Building Your First Report in Mixpanel

A report is the basic unit of performing an analysis in Mixpanel.

Mixpanel has several types of reports: Insights, Funnels, Flows, Retention and other advanced reports, each with their specialized use.

This article focuses on the flow of building a report, and learn about some of the common concepts across each report.

Building your First Report

We'll start in Insights, where we'll build an analysis to see how many log in events we get per day.

To start, navigate to the top left, and select "Insights" under "Reports".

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You can also click here to reach insights directly on one of our demo projects (required being logged in).

Once the page is open, select "Add Metric" under the "Events & Cohorts" section and choose the "Log In" event.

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Note that the event selection section is common across Insights, Funnels, Flows and Retention. Funnels and Retention require at least two events to be chosen, but the process of choosing events is common across all reports.

After selecting an event, you should have something similar to this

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Mixpanel will default to a different visualization depending on what type of report you are building. In the case of Insights, we are now seeing a a trend of "Log In" events over the past 30 days.

Filters and Breakdowns

Oftentimes, it's not enough to just see an event. We want to investigate some property of the event so that we can dig deeper. The first common way of doing this is by doing a breakdown.

In the breakdown section, add a breakdown and select the property that you're interested in, in this case "Login Method".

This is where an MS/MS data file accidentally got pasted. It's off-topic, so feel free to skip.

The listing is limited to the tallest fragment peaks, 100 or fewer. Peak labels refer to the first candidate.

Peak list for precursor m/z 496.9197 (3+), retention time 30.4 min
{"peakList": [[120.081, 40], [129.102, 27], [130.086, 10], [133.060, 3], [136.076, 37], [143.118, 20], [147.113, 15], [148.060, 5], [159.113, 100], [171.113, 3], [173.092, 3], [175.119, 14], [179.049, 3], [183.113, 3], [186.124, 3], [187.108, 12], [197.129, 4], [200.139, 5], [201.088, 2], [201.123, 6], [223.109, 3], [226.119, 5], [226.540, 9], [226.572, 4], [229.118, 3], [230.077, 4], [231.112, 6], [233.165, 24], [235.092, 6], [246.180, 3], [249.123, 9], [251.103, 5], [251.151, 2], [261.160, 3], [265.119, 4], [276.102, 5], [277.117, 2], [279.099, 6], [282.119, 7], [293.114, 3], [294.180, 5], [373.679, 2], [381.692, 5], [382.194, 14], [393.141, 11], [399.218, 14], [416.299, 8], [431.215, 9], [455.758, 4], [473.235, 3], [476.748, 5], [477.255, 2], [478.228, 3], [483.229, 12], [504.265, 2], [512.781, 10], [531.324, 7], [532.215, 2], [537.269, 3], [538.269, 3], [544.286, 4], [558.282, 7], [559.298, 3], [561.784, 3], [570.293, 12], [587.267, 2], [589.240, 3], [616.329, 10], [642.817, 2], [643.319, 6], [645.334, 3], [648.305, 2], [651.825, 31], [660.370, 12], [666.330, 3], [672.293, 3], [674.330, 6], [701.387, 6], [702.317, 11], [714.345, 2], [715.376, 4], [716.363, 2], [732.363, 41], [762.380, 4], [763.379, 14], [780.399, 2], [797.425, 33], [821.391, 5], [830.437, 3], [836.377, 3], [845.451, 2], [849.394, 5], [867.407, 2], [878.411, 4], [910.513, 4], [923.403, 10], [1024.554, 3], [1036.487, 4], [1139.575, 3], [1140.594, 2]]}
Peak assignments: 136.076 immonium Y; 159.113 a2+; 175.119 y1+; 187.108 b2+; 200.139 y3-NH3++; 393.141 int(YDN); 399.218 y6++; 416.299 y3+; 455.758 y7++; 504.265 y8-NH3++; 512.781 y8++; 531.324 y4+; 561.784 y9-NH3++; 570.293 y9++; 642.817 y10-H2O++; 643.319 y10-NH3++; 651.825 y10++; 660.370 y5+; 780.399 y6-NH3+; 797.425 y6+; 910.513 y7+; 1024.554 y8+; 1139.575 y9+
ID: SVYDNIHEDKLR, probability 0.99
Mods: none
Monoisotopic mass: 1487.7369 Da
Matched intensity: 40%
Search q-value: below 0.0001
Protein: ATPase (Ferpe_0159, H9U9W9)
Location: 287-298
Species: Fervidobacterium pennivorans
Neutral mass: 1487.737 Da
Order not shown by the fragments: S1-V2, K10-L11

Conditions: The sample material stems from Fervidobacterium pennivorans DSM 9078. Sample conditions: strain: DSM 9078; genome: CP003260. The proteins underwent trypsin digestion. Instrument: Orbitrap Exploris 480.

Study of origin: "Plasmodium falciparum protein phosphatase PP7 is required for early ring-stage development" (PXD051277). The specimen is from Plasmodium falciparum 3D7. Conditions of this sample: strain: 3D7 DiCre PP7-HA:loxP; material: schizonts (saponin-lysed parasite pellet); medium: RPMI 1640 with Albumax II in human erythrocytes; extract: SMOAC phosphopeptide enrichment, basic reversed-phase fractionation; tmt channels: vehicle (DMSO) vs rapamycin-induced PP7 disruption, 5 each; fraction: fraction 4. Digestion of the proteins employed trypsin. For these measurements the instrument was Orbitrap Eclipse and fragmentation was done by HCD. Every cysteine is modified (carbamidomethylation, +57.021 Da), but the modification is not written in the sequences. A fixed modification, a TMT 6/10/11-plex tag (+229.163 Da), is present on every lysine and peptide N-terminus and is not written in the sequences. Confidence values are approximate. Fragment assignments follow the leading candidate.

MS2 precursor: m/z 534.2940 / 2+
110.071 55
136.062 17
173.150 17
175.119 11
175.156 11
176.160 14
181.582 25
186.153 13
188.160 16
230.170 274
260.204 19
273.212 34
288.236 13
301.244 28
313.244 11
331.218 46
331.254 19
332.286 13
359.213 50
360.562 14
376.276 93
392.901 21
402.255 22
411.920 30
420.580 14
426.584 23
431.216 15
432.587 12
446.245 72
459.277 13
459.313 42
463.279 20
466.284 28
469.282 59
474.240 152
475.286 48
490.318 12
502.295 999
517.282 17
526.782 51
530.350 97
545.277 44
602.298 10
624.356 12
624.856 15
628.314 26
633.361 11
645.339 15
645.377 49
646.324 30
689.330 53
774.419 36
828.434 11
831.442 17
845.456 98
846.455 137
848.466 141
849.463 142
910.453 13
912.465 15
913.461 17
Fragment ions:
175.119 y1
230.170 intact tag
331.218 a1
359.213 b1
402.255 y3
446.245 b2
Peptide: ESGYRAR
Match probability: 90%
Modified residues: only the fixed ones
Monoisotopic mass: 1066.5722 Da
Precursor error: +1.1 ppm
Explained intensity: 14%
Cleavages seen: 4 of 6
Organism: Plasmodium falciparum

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Now we can see that most logins happened with "Manual Password" instead of through "Touch ID".

We can add more breakdowns, to further drill down on our data.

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In this case, we've added another breakdown, by "Country", so we can see a trend of "Login" events drilled down by these 2 properties.

If we want to isolate certain segments, we can choose to filter.

This can be done by dragging one of the breakdowns to the filter section, or by simply adding a filter.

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In this case, we were only interested in "Login Method" of "Manual Password", but we still wanted to drill in by "Country", so we now have a 30 day view of "Manual Password" "Log In"s, and we can see how each country performed.

Date Selection

A 30 day view is not necessarily the most meaningful, depending on the type of data and what type of trend we're looking at. This can be easily changed in the top middle, above the chart.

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Simply select the date range that interests you and Mixpanel will perform the analysis over the appropriate range. There are presets that can be selected, but there is finer control under the "Custom" section. You can also choose how Mixpanel buckets the time range. In this case we're looking at the data grouped per week, over a 3 month period.

Changing Visualization

In the top right, you can change the type of visualization and analysis being performed. The options available will depend on the type of report that you started with. In this case, we switched to a bar view, allowing us to see the total number of "Log In" across the entire time range, allowing us a summarized view that is easily scanned.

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Saving to a Dashboard

When you are satisfied with the analysis, and decide that this is something that you are likely to revisit, Mixpanel recommends that you save the report to a dashboard. You can do this by pressing "Save" in the top right and selecting the dashboard you would like to save to, or creating a new dashboard.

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Further Reading

Congratulations, you have now created and saved your first report in Mixpanel. There are still many more types of analysis that can be performed in Mixpanel, but the process of choosing events, using breakdowns to drill into your analysis, using filters to isolate a portion of your data, selecting the time range, and choosing the visualization are common flows across all Mixpanel reports.

Please reference these articles for further learning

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